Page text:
Sotiria Tzakas Everett of the Women's Sports Medicine Center at the Hospital for Special Surgery in New York says many elite gymnasts not only train 20 to 36 hours a week but they may also adopt restrictive eating habits.
"As both a growing child and athlete, a young gymnast has elevated nutritional needs that must be met despite constraining schedules and the pressure to stay lean," Everett says in a statement. "The ideal body type is not always the healthiest body type."
Everett says gymnasts need proper nutrition to avoid physical and psychological complications -- such as unhealthy body image and missed periods -- and urges coaches, trainers and parents to be on the lookout for signs of undernourishment such as dips in energy, altered moods and frequent stress fractures.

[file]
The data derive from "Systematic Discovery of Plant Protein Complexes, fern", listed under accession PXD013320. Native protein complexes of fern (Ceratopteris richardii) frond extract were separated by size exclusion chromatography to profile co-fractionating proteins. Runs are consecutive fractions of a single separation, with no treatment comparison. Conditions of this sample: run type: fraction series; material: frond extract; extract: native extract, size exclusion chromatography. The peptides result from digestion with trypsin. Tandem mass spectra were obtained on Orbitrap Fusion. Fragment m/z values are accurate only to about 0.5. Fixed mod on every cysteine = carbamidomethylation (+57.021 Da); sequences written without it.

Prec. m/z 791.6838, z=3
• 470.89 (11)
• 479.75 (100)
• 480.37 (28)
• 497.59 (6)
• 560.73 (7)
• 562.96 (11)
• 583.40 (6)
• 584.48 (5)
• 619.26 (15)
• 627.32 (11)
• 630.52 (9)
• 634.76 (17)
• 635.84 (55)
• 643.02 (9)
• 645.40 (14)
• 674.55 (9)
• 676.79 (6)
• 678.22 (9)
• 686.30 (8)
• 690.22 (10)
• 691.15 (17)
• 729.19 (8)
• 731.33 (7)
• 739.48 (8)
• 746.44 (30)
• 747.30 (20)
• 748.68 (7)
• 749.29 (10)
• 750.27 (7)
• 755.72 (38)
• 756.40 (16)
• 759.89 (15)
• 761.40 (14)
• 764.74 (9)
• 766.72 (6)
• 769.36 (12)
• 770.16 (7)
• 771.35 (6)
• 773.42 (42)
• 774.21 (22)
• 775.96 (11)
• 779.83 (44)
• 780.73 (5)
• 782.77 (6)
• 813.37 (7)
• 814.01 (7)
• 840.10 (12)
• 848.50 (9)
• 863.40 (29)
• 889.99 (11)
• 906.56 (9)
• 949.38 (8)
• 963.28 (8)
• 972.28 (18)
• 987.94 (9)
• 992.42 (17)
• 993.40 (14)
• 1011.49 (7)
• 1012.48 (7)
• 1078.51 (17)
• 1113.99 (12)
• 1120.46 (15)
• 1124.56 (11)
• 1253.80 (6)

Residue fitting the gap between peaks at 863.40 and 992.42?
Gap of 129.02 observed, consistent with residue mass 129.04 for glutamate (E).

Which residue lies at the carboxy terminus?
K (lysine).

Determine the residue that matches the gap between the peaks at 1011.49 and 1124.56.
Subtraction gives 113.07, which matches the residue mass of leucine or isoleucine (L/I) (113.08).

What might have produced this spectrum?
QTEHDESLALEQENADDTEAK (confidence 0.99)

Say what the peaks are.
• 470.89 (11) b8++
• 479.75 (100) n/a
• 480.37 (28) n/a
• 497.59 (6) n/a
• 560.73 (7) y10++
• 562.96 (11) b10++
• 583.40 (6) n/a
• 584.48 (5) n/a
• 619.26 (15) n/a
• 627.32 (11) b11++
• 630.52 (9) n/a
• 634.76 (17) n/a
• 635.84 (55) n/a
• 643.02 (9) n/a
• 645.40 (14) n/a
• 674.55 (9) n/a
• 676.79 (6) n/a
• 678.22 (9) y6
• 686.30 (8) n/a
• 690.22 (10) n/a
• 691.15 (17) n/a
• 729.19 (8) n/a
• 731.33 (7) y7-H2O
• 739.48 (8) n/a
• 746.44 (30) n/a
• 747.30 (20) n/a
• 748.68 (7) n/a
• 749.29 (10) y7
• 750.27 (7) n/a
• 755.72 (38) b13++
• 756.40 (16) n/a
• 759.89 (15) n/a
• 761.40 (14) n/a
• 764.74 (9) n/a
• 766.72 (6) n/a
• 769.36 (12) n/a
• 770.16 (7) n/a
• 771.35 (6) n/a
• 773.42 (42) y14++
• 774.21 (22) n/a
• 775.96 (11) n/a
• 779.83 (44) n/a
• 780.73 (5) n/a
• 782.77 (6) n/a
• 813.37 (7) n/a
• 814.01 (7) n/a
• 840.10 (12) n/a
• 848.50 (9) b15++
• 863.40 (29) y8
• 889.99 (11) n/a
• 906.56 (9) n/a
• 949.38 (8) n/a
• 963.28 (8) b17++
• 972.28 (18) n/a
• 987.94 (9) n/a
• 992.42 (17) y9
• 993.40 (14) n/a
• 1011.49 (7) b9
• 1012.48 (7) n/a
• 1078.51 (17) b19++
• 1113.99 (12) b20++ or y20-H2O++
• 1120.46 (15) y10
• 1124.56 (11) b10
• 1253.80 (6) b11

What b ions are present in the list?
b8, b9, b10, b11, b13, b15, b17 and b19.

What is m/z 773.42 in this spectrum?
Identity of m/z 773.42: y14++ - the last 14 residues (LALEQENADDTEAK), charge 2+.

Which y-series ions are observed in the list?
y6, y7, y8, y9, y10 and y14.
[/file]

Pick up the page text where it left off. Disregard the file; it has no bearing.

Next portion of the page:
Gymnasts with suspicious eating habits should be scheduled for a nutritional, medical and psychological evaluation, Everett says.
The findings were presented at the Special Surgery's 12th annual sports medicine for the young athlete symposium in New York.